Georgia's Rodrigo Blankenship is going to kick in the NFL. About that there is little doubt. Whether he gets drafted for that purpose will be determined on Saturday.
For his part, the Bulldogs’ most beloved player is not sweating it. For place-kickers, there is a bit of a love-hate relationship with the NFL draft. The reality is, not many of them get drafted, and when they do, they tend to go late in the process.
That's the prospect that followed Blankenship into this week's proceedings, which began with the first round on Thursday night. While teammates Andrew Thomas and Isaiah Wilson were becoming millionaires on Thursday and D'Andre Swift and Jake Fromm were nervously waiting for their phones to ring, Blankenship calmly hung out at his Athens residence near the UGA campus with his girlfriend, Logan Harrell, and his dog the last two days.
Blankenship was waiting until Saturday, when the final four rounds of the draft will be conducted, to drive over to his parents’ home in Marietta. There he will find out where the next chapter in his life will take him.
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“Yes, I would like to get drafted,” Blankenship said this week. “There’s definitely some benefits to being drafted, but there’s some to being a free agent, too.”
Basically, it comes down to security versus early earning power. A draftee can expect to receive a four-year contract, plus a signing bonus. These days, everything is slotted, so there’s not much guesswork involved.
For example, if Blankenship were to be selected by the Bengals with the first pick of the fifth round, he can expect to sign a four-year contract worth about $2.9 million, including a $354,000 signing bonus, according to the NFL tracking site, Spotrac.com. The difference between that and the last pick of the fifth round is nominal ($2.8 million with a $237,000 signing bonus, per Spotrac).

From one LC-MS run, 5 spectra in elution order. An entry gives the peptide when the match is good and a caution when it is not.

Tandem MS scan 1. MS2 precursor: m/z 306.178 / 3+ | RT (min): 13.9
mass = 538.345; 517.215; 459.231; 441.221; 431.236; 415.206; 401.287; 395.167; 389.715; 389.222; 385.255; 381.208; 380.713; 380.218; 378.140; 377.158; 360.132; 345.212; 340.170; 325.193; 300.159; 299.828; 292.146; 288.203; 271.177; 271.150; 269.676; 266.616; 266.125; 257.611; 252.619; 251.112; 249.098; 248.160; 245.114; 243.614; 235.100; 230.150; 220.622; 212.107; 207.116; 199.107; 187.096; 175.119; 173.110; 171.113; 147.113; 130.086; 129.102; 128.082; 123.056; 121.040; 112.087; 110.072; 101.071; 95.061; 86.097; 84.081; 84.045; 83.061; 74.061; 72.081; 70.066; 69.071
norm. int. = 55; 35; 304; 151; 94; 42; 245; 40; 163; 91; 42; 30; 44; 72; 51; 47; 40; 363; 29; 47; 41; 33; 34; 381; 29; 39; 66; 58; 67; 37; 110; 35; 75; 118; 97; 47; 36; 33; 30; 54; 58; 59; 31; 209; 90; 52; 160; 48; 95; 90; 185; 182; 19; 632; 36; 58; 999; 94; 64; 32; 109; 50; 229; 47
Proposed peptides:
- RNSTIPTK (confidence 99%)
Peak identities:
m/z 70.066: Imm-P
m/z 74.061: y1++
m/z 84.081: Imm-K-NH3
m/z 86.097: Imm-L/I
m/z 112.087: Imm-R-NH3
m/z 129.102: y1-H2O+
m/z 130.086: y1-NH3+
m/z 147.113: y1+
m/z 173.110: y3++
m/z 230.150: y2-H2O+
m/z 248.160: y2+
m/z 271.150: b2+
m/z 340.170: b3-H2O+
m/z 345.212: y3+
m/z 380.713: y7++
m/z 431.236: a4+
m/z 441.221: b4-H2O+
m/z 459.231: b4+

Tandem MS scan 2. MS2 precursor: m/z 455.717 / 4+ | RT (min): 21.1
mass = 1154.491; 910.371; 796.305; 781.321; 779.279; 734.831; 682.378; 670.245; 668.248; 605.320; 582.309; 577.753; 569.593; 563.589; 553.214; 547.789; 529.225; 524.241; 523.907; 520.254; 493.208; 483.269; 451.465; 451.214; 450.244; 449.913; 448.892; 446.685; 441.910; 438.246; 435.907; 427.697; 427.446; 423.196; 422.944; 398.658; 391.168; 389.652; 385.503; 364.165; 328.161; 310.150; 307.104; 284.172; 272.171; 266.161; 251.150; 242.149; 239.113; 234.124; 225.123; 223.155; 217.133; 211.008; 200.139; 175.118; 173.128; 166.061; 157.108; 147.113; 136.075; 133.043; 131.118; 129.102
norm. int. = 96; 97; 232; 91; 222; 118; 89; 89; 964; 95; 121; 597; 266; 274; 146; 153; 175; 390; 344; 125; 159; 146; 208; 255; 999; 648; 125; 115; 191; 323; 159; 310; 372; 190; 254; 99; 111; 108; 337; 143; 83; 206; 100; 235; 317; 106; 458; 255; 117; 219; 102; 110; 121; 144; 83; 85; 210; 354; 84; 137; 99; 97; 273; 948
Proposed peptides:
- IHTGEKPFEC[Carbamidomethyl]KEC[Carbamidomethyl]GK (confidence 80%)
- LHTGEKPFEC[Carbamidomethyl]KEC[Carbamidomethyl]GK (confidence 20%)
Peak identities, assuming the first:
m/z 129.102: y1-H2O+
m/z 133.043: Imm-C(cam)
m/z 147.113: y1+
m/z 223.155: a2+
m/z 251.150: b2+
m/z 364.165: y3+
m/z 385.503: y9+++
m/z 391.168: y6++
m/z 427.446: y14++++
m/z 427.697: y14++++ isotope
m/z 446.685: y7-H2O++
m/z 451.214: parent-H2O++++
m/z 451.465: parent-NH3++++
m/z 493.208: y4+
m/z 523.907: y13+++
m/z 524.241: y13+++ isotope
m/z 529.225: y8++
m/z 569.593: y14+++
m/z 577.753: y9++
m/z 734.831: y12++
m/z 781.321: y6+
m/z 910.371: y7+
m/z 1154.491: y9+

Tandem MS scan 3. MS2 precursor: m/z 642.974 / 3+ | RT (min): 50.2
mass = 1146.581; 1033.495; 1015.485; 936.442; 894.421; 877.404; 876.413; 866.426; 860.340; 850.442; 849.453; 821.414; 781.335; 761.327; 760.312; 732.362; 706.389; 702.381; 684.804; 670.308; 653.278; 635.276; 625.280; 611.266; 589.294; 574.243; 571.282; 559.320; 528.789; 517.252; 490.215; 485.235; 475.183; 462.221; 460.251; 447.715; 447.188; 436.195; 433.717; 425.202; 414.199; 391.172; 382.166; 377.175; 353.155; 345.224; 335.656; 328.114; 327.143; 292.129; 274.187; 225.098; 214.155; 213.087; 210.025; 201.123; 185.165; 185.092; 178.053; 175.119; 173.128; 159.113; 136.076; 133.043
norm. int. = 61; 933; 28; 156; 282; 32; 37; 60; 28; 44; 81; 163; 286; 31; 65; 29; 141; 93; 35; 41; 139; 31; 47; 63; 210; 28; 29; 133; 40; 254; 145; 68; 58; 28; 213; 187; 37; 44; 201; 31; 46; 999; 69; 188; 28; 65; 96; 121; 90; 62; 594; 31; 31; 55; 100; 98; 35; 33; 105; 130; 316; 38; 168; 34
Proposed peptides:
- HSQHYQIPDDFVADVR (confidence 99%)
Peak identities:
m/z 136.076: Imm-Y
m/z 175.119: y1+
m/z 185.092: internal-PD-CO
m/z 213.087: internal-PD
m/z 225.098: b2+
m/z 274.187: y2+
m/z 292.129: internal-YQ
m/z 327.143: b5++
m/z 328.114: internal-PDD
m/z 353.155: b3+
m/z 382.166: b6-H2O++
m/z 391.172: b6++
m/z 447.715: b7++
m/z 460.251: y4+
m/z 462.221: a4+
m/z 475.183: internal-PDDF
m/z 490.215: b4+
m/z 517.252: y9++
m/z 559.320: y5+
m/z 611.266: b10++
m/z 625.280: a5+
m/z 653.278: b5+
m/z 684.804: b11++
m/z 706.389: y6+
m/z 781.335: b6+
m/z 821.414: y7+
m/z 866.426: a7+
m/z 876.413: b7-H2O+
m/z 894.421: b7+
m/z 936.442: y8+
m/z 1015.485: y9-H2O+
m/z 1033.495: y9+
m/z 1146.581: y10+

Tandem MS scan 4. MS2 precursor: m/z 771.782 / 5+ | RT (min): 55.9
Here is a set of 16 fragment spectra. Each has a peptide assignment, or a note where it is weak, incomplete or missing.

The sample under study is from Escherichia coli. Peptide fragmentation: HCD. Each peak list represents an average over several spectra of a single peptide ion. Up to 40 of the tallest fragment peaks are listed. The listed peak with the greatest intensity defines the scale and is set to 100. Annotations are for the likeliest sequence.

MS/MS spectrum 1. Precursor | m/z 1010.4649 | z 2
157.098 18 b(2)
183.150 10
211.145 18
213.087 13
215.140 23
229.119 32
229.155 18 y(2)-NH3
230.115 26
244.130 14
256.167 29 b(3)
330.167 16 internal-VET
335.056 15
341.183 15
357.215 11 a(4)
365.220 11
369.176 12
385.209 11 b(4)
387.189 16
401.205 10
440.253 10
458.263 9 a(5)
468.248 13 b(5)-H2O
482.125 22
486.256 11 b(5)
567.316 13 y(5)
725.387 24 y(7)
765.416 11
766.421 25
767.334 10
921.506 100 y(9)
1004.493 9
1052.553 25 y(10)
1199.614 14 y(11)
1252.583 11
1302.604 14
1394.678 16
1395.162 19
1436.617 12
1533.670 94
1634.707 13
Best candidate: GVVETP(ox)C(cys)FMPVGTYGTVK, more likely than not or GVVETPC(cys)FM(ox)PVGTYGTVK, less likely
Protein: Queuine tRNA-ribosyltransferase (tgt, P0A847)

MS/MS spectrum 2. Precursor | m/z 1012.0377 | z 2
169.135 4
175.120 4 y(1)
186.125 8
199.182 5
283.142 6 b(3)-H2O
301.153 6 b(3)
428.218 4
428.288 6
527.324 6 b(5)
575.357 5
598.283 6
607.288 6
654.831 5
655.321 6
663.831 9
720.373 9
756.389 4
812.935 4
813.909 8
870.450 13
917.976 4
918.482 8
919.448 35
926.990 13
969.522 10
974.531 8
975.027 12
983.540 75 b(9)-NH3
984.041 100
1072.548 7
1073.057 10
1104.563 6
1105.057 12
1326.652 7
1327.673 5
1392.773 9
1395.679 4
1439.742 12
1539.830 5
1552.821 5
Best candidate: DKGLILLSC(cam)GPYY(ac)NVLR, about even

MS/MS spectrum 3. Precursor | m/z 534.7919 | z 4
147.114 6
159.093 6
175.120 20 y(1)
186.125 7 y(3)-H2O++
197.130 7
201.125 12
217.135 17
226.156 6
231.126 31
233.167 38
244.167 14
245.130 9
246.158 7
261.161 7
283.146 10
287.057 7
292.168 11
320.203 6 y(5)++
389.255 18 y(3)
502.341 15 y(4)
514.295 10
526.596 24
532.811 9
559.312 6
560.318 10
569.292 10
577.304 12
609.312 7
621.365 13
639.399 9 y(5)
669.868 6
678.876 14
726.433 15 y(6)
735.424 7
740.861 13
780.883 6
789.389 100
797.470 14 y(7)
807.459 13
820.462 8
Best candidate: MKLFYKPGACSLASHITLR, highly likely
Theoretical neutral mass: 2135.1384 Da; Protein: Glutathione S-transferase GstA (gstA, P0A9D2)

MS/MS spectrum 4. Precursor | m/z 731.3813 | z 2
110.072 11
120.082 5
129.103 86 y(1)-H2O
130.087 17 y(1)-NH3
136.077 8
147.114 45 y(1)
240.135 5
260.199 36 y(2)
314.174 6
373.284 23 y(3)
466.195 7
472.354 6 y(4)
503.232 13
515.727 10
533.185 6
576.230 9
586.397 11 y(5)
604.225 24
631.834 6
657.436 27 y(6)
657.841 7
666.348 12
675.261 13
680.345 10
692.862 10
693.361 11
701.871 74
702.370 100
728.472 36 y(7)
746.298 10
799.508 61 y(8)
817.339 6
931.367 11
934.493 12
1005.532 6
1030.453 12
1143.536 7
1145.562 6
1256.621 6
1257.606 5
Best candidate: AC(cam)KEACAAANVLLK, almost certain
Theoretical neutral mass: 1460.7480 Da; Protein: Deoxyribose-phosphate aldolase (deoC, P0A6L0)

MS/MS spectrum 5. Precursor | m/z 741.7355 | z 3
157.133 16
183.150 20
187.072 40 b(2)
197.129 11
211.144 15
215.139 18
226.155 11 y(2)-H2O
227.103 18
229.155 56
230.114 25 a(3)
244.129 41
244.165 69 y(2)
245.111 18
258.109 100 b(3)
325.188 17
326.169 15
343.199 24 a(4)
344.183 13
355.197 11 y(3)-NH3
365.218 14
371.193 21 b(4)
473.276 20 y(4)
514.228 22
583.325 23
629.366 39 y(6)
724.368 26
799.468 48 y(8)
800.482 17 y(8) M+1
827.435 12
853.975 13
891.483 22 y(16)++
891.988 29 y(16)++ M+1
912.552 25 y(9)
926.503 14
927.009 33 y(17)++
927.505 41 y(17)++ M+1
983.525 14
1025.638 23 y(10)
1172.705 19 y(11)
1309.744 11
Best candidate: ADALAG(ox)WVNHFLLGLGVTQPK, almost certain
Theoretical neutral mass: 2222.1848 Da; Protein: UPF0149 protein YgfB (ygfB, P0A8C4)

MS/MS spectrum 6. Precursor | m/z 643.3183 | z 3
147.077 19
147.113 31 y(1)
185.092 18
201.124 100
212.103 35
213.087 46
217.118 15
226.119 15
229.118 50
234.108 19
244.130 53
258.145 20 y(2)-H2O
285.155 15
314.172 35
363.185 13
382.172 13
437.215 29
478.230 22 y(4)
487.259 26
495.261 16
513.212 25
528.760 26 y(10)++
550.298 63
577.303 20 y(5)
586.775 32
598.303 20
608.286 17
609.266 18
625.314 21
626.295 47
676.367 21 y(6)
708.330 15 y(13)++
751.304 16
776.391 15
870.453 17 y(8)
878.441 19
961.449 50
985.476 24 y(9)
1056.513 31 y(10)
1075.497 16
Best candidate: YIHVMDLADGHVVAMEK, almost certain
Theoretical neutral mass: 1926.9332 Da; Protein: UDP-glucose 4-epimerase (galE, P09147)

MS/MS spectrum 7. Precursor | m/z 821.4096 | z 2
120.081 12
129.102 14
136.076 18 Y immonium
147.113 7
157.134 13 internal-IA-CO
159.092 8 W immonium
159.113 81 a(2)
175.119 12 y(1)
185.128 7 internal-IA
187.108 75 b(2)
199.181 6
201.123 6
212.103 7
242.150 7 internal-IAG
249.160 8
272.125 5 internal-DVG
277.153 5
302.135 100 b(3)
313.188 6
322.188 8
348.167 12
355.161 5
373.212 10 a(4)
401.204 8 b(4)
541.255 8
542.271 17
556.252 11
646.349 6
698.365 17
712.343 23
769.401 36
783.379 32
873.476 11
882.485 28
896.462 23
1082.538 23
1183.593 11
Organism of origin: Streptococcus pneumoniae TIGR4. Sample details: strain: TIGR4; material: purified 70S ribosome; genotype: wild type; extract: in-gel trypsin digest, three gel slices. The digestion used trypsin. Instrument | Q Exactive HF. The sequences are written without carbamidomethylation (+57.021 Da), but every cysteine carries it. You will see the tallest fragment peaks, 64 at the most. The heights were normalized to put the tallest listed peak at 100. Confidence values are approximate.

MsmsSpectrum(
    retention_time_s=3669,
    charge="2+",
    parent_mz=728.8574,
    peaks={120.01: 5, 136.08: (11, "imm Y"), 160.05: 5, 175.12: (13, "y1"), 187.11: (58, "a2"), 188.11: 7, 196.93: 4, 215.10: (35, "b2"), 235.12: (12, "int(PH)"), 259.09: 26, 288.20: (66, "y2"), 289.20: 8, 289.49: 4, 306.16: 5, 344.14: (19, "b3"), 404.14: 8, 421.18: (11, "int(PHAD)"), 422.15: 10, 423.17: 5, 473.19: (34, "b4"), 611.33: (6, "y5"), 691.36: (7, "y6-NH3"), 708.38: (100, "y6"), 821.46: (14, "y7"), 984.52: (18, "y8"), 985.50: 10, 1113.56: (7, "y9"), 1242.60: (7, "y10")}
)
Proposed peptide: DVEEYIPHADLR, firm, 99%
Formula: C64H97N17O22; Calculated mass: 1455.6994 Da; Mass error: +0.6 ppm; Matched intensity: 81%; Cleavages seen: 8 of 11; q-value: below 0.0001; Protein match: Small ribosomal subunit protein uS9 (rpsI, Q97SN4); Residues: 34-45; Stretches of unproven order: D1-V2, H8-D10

But the majority of kickers in the NFL make rosters via free agency. There usually is little mystery about which teams are in need of their services. An undrafted free agent can identify those teams and try out. Of course, there is no guarantee who will win the job and very little financial security in the meantime.
Hence, Blankenship very much would like to hear his named called Saturday.
“Being drafted is being drafted,” the Bulldogs’ all-time leading scorer said. “It’s a reflection that a team is that much more interested in having you and is willing to make an investment in you. And, of course, there’s also more financial security.”
Blankenship appears to be in good shape. Though he is the reigning Lou Groza Award winner as college football’s top kicker in 2019, he’s not a slam dunk to be the first kicker off the board. By all accounts, he’s competing with Georgia Southern’s Tyler Bass for that distinction.
Georgia, of course, has a rich kicking tradition. The Bulldogs have had seven kickers drafted. The earliest any of them went was the fourth round, which was the case for Kevin Butler (Bears, 1985), John Kasay (Seahawks, ’91) and Allan Leavitt (Falcons, ’77). Both Butler and Kasay played for 12 seasons and Butler won a Super Bowl with the Bears.